Author: Nathan Smith
Students will prepare several recipes of Xanthan Gum-Glycerol polyester polymers and determine through testing and data analysis which one will serve best as wound dressings or other specific applications.
What should students know as a result of this lesson?
What should the students be able to do as a result of this lesson?
Pass out an unswelled hydrogel cube to partners in the classroom. Tell them to accurately describe the size and basic properties of the object as best they can. Then tell them that this is a hydrogel and explain what hydrogels are and list some of the many uses they have. Then have each group come and get a capped sample cup filled with water. This cup will contain a swelled hydrogel (swell for at least 2 hours), but will largely be invisible because its refraction index is similar to water. Tell them to gently feel in the water for an object. Each group can now try and characterize the swelled hydrogel.
Scenario - A company has developed a medication for an illness that cannot survive normal injection or oral drug routes. You need to design a hydrogel that releases the medication over time in the form of an elastic patch that can remain on the skin or as a patch in a mucosal lining. You can provide a prompt from a fictional company to make this a more contextual project.
Have students read the materials and methods from the paper these hydrogels are based on and produce a summary of the instructions with the class. Have each group mix a small sample (less than .2g) of xanthan with 1g of Glycerol and then put all the mixtures together in a single petri dish. Microwave the sample in 5-10s increments on 50% power until the hydrogel is a clear, tinged yellow-brown, solid sheet. Show the students the gel after cooling for a minute and use this to catalyze their own predictions. As a class you can summarize the protocol for creating the hydrogel so students have agreed upon the procedures.
Student groups of 2-3 now can predict what ratio's of Xanthan Gum to 1g Glycerol they would like to test to get a good idea of what sort of hydrogel will perform best. They should choose 3 different ratios to test and they should follow the procedure agreed upon. Samples will be mixed in small containers, poured onto a glass slide and microwaved in 5s intervals at 20-50% power (this % should be constant, determined by microwave available and teacher preparation). A running record style lab notebook will be kept. All procedures, problems, and observations should be written in the notebook.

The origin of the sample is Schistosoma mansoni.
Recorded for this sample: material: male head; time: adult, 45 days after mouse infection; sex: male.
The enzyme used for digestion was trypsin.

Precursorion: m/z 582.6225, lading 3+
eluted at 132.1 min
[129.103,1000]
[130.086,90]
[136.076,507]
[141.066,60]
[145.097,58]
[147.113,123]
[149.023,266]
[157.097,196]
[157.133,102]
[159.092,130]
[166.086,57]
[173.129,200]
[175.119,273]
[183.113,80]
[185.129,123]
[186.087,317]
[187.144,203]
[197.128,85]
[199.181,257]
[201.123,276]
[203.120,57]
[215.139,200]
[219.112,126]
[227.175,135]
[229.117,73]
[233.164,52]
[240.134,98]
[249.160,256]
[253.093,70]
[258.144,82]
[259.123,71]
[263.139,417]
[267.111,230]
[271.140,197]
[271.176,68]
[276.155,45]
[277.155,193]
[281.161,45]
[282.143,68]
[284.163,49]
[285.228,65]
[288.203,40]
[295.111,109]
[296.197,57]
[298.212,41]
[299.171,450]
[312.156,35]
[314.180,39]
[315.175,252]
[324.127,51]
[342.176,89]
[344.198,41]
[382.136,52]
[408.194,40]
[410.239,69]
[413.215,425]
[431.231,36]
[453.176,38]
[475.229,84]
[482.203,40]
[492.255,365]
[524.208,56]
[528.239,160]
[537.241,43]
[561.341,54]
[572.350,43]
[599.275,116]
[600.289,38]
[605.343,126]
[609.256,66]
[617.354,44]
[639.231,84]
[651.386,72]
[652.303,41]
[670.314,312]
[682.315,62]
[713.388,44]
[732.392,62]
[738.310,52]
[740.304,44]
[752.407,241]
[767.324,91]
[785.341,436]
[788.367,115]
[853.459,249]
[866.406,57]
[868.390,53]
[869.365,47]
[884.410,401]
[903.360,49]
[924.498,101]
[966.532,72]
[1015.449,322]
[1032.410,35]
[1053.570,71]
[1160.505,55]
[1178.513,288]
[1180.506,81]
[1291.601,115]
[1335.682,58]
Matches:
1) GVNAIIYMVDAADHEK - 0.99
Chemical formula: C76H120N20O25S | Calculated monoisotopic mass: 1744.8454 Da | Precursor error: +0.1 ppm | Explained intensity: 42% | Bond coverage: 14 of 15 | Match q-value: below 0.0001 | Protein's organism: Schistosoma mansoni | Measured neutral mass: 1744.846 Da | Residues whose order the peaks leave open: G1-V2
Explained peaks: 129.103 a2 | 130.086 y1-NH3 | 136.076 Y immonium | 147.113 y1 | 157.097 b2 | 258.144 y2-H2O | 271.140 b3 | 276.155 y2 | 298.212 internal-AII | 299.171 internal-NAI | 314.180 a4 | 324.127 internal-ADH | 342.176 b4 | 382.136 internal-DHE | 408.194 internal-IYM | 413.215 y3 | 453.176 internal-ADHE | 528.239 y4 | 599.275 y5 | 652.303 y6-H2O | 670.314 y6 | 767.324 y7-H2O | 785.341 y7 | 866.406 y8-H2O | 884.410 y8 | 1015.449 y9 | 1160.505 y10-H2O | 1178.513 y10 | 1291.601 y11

The first 3 samples can be cut in half and characterized - 1 half for swelling behavior in 100mL water and 1 drop red food coloring. Another half can be used for stretch tests, tensile testing, conductivity, and general qualitative description. Templates for tensile instrons can be downloaded, and 3d-printed instron cookie cutters can also be created.
Once the first round of data is collected, students can share problems and successes and raw numbers. They will then create a larger sample according to an updated procedure of the formulation their data indicates will be most successful. A second round of testing will be completed and the class will put data into a single shared spreadsheet. After class data analysis they can complete a scientific paper based on their own and class data. A class period of research for background information on hydrogels may be necessary.
Students are assessed based on their final write-ups and a potential quiz covering background info on hydrogels
Graphing, knowledge of the structure of scientific writing, and the scientific method/engineering design cycle
Polymers, Crosslinking, Swelling Behavior, Elasticity, Opacity, Tension, Ester Bonds, Engineering Design Cycle
PPE (Goggles), Glassware, Applying forces to samples
Medicine (wound dressing, drug delivery, medication timed release, bio-compatibility), Electronics (Flexible materials, temporary degradable electrodes)
The content and process of this Lesson could be used as an example of cross-linked polymer creation from common materials in 1-2 class periods, as a means to test many physical properties, and also as a long-term engineering project (5+ classes) to fit a specific community need, medicine being the most obvious connection.